MILAN (Reuters) - Shares in luxury shoemaker Tod's (TOD.MI) rose more than 12 percent on Wednesday after a regulatory filing pointed to plans by the Della Valle family to increase its stake in the group.
A regulatory filing showed that a holding linked to Chairman Diego Della Valle had committed to buy up to 5 percent of the luxury group's shares.
The filing said one of the holdings of the Della Valle family had signed a contract with Credit Agricole Corporate and Investment bank, under which it agreed to buy up to 1.7 million Tod's shares.
Della Valle's family currently owns around 60 percent of the Italian shoes and leather goods company.
In October, Della Valle denied speculation in the Italian newspapers over a possible sale of the group, saying "if we were to do a deal, we would buy, not sell".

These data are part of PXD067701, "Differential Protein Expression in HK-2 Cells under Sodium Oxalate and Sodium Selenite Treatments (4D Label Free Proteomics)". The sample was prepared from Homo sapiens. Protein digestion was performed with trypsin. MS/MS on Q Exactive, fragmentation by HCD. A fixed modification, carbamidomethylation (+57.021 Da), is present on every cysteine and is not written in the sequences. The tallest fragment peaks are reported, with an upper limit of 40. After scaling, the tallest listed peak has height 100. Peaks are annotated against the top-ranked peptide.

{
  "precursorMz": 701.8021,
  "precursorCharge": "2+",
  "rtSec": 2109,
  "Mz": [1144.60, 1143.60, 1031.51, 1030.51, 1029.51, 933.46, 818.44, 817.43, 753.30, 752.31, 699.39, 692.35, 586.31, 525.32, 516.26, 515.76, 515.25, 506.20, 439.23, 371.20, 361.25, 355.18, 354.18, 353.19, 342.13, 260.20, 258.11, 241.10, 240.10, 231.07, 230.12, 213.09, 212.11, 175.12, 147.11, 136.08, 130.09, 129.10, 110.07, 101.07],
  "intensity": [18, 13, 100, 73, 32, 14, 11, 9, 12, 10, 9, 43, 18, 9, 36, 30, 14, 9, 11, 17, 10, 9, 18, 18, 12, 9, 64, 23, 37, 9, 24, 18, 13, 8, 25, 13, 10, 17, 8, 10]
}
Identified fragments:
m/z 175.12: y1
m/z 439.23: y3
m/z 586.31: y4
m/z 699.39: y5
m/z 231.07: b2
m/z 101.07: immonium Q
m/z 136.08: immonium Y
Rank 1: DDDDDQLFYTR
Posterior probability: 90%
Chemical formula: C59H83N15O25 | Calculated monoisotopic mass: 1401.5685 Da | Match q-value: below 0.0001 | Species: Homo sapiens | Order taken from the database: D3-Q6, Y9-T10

The shares were up 12.6 percent at 42.02 euros by 1430 GMT, outperforming a 1.5 percent rise in Milan's blue-chip index. They had dropped to 36.9 euros on Tuesday, a level last hit in June 2009.
The company, famous for its Gommino loafers, has been under pressure after it said in November that sales were still falling and a turnaround was taking longer than expected.
The company said earlier this year that a new strategy focused on more collections and classic looks would yield results from the second half of 2018.
(Reporting by Agnieszka Flak. Editing by Jane Merriman)